IMF board to back Georgieva after review of data-rigging claims: Sources

Managing Director Kristalina Georgieva and other senior officials allegedly applied "undue pressure" on bank staff to make changes to boost China's ranking in the report. PHOTO: AFP

WASHINGTON (REUTERS) - The International Monetary Fund's executive board will issue a statement of support for Managing Director Kristalina Georgieva after reviewing allegations she pressured World Bank staff to alter data to favor China, sources familiar with the decision said on Monday (Oct 11).

The 24-member board reached the decision on Monday after marathon meetings over the past week, where members debated the future of Georgieva, a Bulgarian economist and the first person from a developing country to head the fund.

France and other European governments said last week they wanted Georgieva to serve out her term, while US and Japanese officials pushed for a thorough review of the allegations, according to separate sources briefed on the matter.

At issue was a damning report prepared by the law firm WilmerHale for the World Bank's board about data irregularities in the bank's now-cancelled "Doing Business" report.

The firm's report alleged that Georgieva and other senior officials applied "undue pressure" on bank staff to make changes to boost China's ranking in the report, just as the bank was seeking Beijing's support for a major capital increase.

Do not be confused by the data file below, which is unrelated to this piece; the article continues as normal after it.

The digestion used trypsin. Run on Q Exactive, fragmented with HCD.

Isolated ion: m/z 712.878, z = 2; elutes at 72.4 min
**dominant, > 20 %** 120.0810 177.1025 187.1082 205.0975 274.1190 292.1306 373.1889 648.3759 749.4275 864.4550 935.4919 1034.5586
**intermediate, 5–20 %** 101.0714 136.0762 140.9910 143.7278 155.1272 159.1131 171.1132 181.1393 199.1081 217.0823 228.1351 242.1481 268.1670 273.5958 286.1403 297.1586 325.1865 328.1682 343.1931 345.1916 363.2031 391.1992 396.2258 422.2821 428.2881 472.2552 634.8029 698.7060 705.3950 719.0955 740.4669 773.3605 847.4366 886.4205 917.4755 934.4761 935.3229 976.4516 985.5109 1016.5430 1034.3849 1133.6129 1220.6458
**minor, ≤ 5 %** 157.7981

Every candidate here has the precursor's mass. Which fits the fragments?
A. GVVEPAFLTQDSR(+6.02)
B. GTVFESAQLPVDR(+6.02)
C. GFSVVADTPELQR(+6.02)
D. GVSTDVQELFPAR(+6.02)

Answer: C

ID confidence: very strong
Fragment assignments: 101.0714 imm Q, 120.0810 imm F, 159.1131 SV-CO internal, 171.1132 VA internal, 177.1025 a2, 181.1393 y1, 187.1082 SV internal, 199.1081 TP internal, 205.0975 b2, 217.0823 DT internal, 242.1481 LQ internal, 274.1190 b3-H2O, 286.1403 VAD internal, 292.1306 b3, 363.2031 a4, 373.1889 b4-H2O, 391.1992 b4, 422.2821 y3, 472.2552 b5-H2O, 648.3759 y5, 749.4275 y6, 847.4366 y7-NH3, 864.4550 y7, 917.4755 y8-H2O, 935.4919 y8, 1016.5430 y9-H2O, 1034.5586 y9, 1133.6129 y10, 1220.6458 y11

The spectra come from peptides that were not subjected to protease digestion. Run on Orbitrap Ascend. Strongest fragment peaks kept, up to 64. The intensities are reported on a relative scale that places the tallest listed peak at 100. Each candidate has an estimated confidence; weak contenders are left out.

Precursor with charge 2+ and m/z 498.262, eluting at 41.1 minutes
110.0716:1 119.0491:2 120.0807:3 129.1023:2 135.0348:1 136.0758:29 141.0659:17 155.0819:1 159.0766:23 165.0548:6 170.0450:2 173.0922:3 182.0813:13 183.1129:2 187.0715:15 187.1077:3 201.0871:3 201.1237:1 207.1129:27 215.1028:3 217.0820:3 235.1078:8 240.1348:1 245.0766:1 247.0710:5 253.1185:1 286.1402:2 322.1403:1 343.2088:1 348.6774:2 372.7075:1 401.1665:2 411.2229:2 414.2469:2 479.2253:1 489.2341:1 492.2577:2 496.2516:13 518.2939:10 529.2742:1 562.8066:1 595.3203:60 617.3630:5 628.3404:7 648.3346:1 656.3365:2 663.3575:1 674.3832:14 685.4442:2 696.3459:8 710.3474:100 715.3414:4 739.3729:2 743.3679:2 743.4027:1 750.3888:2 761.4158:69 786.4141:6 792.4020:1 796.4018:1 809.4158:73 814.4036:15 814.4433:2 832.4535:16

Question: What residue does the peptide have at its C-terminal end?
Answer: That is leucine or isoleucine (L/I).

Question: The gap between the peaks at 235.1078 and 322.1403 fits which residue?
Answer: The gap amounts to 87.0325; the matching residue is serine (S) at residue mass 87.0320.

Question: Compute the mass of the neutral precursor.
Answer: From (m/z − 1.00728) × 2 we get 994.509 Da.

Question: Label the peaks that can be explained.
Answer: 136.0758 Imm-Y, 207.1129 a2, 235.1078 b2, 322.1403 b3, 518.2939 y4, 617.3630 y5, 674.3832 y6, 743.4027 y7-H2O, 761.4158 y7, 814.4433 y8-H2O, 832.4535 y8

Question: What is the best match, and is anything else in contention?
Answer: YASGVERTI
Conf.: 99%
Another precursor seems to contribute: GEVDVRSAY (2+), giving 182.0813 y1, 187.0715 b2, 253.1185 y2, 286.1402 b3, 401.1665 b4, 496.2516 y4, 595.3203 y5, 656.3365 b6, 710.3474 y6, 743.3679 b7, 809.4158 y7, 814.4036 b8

Georgieva strongly denied the allegations, which date back to 2017, when she was the World Bank's chief executive. She became the IMF's managing director in October 2019.

France and other European governments had pressed for a speedy resolution of the matter ahead of this week's annual meetings of the IMF and World Bank, where Georgieva and World Bank President David Malpass are leading discussions on the global recovery from the Covid-19 pandemic, debt relief and efforts to speed vaccinations.

The United States and Japan, the fund's two largest shareholders, cautioned against prematurely reconfirming confidence in the IMF leader, said one of the sources.

No matter who is to blame for the altered data, current and former staff from both institutions say the scandal has dented their research reputations, raising critical questions over whether that work is subject to member-country influence.

Malpass declined on Monday to comment on the IMF process, but said the World Bank was working to improve the integrity of its research, including by elevating its chief economist, Carmen Reinhart, to be part of the bank's 10-person senior management team.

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